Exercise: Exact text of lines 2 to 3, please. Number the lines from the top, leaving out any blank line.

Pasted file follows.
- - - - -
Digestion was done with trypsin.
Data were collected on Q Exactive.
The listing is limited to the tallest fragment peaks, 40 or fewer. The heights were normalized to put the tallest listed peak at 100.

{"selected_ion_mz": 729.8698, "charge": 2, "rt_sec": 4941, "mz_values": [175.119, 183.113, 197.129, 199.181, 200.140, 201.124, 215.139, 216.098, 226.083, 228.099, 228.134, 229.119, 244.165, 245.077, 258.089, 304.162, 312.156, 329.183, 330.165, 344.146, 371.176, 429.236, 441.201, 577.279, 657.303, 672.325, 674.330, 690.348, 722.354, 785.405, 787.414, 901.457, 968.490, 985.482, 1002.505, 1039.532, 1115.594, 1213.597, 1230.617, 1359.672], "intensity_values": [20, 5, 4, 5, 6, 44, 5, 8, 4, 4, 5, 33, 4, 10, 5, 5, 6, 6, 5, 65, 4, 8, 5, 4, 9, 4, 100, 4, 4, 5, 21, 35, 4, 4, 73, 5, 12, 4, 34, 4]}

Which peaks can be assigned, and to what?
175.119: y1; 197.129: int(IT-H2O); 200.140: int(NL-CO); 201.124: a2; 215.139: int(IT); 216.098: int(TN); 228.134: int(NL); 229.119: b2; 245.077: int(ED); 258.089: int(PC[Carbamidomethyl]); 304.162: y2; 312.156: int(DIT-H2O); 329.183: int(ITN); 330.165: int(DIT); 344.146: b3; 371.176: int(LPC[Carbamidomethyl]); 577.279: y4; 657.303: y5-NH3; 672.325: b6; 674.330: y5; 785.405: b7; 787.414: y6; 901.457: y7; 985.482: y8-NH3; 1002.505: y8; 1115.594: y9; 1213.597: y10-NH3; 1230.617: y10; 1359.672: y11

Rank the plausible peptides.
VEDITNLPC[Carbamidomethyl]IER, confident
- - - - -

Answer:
Data were collected on Q Exactive.
The listing is limited to the tallest fragment peaks, 40 or fewer. The heights were normalized to put the tallest listed peak at 100.